I support GENOCIDE...
I support MURDER...
I support RAPE...
I support SLAVERY...
I support ENVIRONMENTAL DEGRADATION...
I support these things everyday with the purchases I make, whether it is the clothes I wear, the electronics I use, or the food I eat. When I make purchases, I make choices. Often, the choices I make end up supporting things I didn't realize I was supporting. This is the way the corporations want it.
Take, for example, the chocolate you buy for Valentine's Day. There is a good chance it was made by Hershey, Inc. The purchase was made with good intentions and it doesn't get anymore wholesome than Hershey, right? The candy probably came from Hershey Pennsylvania, USA. An all-American town indeed. Now, how could the purchase of such a thing be bad?
Well, the chocolate used to make the candy didn't come from Hershey Pennsylvania. It likely came from West Africa, which produces 70% of the world's cocoa beans used to make chocolate. More specifically, the cocoa beans probably came from Cote D'Ivoire, which exports nearly half of the cocoa beans used to make the world's chocolate.
Cote D'Ivoire is a small country with lush countryside that could easily provide plenty of food for it's people. Unfortunately, much of the arable land goes to cocoa instead. It is cash crops like cocoa that satiate western countries' indulgences and help continue the cycle of hunger, poverty, and despair in Africa. Rather than using the land to grow food for local consumption, it goes to export-driven agriculture that provides big profits for western corporations. These corporations exploit the people and the resources of poor countries and feed the corruption.
America spends $13 billion a year on chocolate and is the world's largest importer of chocolate. The money spent doesn't trickle down to the citizens of the exploited country. It gets caught in a web of corruption and greed that is preyed upon by ruthless western mega-corporations. It is used to fuel civil wars. Soldiers rape and murder their way across the countryside. Chocolate has become another so-called conflict resource like diamonds, timber, or oil.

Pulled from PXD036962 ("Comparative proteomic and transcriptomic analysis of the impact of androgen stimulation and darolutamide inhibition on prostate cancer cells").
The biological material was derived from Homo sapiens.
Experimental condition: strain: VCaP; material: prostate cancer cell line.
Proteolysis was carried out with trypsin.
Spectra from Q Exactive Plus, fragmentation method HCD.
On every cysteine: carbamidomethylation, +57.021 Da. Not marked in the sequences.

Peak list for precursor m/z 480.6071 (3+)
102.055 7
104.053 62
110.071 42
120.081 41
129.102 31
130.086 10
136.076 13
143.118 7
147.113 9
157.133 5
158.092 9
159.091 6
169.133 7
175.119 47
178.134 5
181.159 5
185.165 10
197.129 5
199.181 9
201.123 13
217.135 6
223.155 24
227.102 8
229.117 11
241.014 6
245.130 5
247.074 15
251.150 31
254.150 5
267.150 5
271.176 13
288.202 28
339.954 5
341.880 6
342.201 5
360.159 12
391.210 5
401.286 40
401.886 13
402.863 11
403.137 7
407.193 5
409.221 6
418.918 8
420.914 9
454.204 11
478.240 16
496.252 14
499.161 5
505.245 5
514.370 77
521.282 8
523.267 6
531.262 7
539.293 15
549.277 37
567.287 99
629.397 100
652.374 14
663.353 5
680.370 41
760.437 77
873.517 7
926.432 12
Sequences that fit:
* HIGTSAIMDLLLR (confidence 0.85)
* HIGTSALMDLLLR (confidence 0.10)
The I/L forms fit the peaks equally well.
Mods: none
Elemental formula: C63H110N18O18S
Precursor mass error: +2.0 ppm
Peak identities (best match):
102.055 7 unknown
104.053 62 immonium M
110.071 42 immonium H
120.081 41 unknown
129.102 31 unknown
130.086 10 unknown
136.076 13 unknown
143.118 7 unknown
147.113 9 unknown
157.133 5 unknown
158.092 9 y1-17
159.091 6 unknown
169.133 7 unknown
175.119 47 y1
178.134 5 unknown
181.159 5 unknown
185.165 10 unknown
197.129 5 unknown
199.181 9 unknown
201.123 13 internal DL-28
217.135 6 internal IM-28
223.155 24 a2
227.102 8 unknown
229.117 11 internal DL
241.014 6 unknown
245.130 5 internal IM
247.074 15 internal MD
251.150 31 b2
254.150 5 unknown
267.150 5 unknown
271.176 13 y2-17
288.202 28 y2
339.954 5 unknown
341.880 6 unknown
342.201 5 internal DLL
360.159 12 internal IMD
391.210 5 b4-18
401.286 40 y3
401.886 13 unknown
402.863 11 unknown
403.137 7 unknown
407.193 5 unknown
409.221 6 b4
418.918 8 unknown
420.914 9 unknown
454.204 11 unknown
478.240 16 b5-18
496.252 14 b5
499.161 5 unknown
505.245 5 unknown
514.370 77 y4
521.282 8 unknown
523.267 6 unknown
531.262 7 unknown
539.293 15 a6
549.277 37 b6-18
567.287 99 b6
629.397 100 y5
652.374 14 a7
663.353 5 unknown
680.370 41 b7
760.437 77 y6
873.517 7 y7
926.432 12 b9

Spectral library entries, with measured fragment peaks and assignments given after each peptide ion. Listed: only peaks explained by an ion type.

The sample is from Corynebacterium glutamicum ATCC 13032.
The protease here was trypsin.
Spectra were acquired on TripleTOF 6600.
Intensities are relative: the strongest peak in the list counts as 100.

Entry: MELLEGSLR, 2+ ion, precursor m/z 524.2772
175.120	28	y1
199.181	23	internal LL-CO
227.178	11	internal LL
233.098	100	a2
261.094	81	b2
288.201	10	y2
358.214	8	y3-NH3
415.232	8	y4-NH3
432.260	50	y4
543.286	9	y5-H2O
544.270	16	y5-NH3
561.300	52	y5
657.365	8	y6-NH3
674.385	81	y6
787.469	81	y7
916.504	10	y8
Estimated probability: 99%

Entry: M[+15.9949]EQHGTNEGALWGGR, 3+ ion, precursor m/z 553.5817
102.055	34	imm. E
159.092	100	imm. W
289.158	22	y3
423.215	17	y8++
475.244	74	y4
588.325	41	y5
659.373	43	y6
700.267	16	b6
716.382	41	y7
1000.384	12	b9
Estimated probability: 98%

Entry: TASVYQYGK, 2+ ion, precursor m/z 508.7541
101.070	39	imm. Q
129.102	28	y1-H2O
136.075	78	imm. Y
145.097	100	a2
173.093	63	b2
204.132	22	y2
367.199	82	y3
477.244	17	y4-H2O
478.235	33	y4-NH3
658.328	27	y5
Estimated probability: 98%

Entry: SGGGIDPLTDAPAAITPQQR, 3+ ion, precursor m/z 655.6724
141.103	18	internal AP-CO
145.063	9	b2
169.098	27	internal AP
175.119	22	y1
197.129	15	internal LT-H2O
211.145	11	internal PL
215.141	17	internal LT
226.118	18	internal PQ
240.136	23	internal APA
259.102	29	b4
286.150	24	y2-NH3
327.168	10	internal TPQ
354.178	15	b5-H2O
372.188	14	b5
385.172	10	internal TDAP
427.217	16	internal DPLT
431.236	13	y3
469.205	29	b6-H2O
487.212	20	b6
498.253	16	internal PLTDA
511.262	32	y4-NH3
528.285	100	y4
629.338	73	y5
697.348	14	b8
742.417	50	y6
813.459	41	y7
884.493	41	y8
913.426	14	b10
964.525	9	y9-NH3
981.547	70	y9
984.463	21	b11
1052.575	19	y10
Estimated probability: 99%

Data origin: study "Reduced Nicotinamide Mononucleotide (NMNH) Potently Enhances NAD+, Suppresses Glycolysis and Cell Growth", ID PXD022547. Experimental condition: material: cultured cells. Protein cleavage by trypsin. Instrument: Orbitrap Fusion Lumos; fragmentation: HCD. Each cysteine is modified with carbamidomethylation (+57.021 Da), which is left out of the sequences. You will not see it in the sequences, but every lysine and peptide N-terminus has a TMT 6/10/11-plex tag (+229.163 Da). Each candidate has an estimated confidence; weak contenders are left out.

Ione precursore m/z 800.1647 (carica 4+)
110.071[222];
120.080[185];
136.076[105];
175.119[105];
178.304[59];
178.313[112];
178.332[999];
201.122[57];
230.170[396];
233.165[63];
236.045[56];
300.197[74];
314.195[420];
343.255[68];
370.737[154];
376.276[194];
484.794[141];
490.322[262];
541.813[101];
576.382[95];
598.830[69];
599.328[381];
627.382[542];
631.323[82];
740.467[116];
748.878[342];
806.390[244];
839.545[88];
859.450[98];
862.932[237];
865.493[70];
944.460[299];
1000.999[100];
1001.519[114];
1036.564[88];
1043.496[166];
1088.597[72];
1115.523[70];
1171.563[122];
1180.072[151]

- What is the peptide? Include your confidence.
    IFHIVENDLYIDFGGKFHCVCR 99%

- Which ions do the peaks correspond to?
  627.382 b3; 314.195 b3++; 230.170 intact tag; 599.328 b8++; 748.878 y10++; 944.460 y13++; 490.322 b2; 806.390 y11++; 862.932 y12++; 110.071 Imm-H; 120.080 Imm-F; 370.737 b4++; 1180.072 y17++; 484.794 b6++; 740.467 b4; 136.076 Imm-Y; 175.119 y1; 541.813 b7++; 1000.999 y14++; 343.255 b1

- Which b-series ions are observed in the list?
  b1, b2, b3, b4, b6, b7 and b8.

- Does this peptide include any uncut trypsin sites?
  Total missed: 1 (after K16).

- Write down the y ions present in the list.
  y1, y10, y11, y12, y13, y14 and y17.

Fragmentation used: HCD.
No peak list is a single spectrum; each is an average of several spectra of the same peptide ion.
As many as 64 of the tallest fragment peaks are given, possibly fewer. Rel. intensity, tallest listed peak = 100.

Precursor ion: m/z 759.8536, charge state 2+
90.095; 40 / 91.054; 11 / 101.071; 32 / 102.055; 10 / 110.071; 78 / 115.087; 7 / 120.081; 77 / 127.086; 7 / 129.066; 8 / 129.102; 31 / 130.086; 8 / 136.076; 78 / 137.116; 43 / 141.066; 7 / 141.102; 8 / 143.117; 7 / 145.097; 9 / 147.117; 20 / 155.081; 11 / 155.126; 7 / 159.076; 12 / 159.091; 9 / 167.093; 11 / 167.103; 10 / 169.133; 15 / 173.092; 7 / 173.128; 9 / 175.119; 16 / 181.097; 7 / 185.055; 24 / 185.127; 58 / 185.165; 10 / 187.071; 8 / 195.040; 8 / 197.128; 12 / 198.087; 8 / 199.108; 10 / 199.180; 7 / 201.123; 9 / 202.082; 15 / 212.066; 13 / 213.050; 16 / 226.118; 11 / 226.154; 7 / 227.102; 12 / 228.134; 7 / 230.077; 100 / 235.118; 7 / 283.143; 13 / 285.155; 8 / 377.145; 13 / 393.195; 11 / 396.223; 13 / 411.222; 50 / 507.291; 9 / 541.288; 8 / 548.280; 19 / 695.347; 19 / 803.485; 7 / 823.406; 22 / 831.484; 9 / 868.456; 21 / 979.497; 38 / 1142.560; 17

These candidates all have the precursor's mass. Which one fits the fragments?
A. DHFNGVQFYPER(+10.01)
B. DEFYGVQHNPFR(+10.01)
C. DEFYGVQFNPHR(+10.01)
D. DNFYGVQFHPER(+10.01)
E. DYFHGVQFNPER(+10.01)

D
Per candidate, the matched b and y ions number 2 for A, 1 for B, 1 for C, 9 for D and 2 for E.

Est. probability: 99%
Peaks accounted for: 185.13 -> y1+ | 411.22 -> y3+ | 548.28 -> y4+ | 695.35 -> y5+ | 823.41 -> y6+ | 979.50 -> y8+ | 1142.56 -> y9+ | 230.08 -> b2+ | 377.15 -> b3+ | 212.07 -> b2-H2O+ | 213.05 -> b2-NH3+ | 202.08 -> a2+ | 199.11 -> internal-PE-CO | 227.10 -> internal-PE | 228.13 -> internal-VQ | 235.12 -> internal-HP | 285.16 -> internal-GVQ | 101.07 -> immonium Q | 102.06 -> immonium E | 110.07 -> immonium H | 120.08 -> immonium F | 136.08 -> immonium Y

Then there is the trafficking of children. The cocoa beans are harvested by children, sometimes as young as 5 years old. Children who should be in school are instead sold into slave labor and forced to work on cocoa farms under inhumane and extremely abusive conditions. In addition to the very illegality of human trafficking and the use of child labor, these children are overworked, and they wield machetes, handle pesticides, and carry backbreaking loads. They are regularly beaten. Some are sexually abused. Many suffer physical injuries and disease. They suffer emotionally. They are often unpaid, improperly fed, and locked up at night to prevent escape. According to a UNICEF report, 200,000 children are trafficked yearly in West and Central Africa.
The multinational cocoa exporters like Cargilll and Archer Daniel Midland buy from middlemen. They don't own any plantations or directly employ children. So they are innocent, right? That is what they would have you believe. However, they bear ultimate responsibility because they essentially set the prices in the world cocoa markets. They have an obligation to improve working conditions and to not support illegal trafficking and child labor. They are the ones in a position to do something about it because of their powerful position in the industry. Unfortunately, profits trump morality.
In 2001, Congress introduced legislation that would have required labeling chocolate as "Slave-Free." Can you imaging buying any chocolate that didn't have the Slave-Free label? The chocolate industry got nervous. Hershey, M&M Mars, Nestle and others were concerned that this would impact their profits. The industry fought back and lobbied hard against the legislation. As usual, Congress caved to the interests of big business. Instead of mandatory labeling, a voluntary system was agreed upon in which chocolate companies would "wean" themselves from child labor and certify they had done so.
Nine years after the chocolate industry agreed to abolish child labor, little progress has been made and the poor continue to be exploited.
Our history books taught us that slavery ended back in the days of Lincoln, but as this example shows, it is alive and well today.
IT IS TIME TO BOYCOTT THESE RUTHLESS BLOODSUCKERS!
Adapted from a speech given at Toastmasters